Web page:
Every episode begins the same. A dead body. Forensics on the scene. And CSI Lt. Horatio "H" Caine, played by superserious, melodramatic David Caruso getting debriefed on the situation. Caine looks at the body, assesses the situation, slowly and deliberately puts on his sunglasses, and blurts out a really bad pun such as "Looks like this guy was taken to the cleaners." Cue Roger Daltrey screaming, "Yeah!" as The Who belts out "Won't Get Fooled Again" during the opening credits, and you have CSI: Miami. The popular CBS program follows Caine and his Miami-based forensics team as they solve murder cases throughout the Magic City using state-of-the-art science and Horatio's undaunted instincts. Each episode does its best to capture the city's diverse ethnic culture while seemingly advertising the 305 as a town where one can play hard and sometimes die hard. Like most shows set in Miami, it's not actually shot in Miami, with buildings and canals in Long Beach and Los Angeles doubling as South Beach scenery. And like most shows set in Miami, each episode takes place in a backdrop of tropical beauty and beautiful people. So what if it's not really Miami. The setting is Miami. And every Monday night, the city looks beautiful and dangerous — as it should. Detective: You know, H, this show is shot mostly in California. Horatio: California, you say? Well, I guess you can't spell SoBe [puts on sunglasses]... without la-la."Yeaaaaah!
We've all seen some things in this city — dirty, nasty, criminal, soul-crushing things. Most of us, with our trademarked 305 cynicism, tend to ignore them. But an anonymous man, going by the Internet handle of DC Vision, is paying attention. In 2007, he began taking photographs of the prostitutes and drug addicts who line the streets of downtown Miami. They wind up on his Tumblr, titled the Street. The site's header ominously reminds us: "This is an exploration of other people's lives. Look around you, there are streets like this in every town. They are all connected." Recently, he began posting mug shots and arrest info for some of the girls he has photographed. Sadly, many of them wind up right back on the streets. The effect is haunting, especially when much of the blatant activity takes place in broad daylight and most of the subjects wear the marks of hard lives on their faces. Some people might see it as exploitation, but it's a chilling reminder that the city has a long way to go to clean up its streets and that we should be thankful our lives don't resemble the images in these photos.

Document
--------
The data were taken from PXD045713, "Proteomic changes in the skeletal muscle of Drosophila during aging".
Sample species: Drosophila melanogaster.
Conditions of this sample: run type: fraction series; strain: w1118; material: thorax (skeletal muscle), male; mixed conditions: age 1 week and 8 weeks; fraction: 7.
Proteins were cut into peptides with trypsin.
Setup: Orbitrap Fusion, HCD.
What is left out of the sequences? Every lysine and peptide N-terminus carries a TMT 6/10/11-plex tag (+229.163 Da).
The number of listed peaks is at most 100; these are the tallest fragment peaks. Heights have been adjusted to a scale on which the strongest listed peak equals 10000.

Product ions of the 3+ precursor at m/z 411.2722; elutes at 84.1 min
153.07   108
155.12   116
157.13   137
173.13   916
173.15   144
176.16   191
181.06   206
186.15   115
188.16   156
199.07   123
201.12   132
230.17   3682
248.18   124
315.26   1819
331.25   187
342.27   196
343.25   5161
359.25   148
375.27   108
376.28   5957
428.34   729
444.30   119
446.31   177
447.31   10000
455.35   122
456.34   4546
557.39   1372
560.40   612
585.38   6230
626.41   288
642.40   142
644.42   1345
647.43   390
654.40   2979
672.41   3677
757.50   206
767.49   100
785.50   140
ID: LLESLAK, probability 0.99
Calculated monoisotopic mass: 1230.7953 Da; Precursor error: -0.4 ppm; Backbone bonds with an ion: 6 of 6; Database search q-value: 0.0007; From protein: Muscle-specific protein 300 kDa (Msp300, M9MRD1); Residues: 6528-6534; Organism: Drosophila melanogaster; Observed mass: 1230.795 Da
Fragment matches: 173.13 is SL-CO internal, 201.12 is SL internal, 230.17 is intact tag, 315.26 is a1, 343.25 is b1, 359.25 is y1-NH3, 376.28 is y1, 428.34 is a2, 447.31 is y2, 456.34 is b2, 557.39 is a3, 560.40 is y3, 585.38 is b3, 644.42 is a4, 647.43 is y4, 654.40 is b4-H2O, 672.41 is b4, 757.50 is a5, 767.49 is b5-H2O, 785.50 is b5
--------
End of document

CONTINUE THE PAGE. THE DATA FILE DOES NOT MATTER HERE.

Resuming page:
When the Miami Dolphins made Chad Henne the 57th overall pick in the 2008 NFL Draft, no one was really sure what the team was getting. (This has been the case with any quarterback drafted or signed since Dan Marino retired in 1999.) Hailing from the University of Michigan, Henne was a big kid with four-year starter experience, a bazooka for an arm, and Mr. Spock's immutable disposition. He seemed to embrace the challenge of being a future franchise quarterback. This could mean that Chad Henne is, in fact, a robot from the '50s. But it could also very well mean Henne is the long-sought franchise savior. Still, the Chad Henne Era wasn't supposed to begin until 2010. But that plan was scrapped during week three of the 2009 season when San Diego Chargers linebacker Kevin Burnett crushed starter Chad Pennington's shoulder into peanut brittle after a vicious hit, knocking Pennington out for the season. Henne came in and finished the game with 92 yards passing, no touchdowns, and one pick-six. But because robots are devoid of memory and shame, Henne bounced back with big wins in his next two starts, against the Bills and in front of a national audience on Monday Night Football against the Jets, where he threw for 241 yards and two TDs — including a 53-yard strike to Ted Ginn Jr. Henne also proved he could hang with the likes of Tom Brady, as he did when he led the Fins to their week 13 come-from-behind win against the Patriots. Even with a mediocre receiving corps, Henne had a fine first season. He finished the year with 12 TDs and a respectable 75.2 QB rating. Now it's all about finding the Robot some weapons. Once he gets a playmaker or two to pitch in, it will be all systems go. The Dolphins appear to be in excellent shape for the next decade at the QB position. Not bad for the 57th overall pick.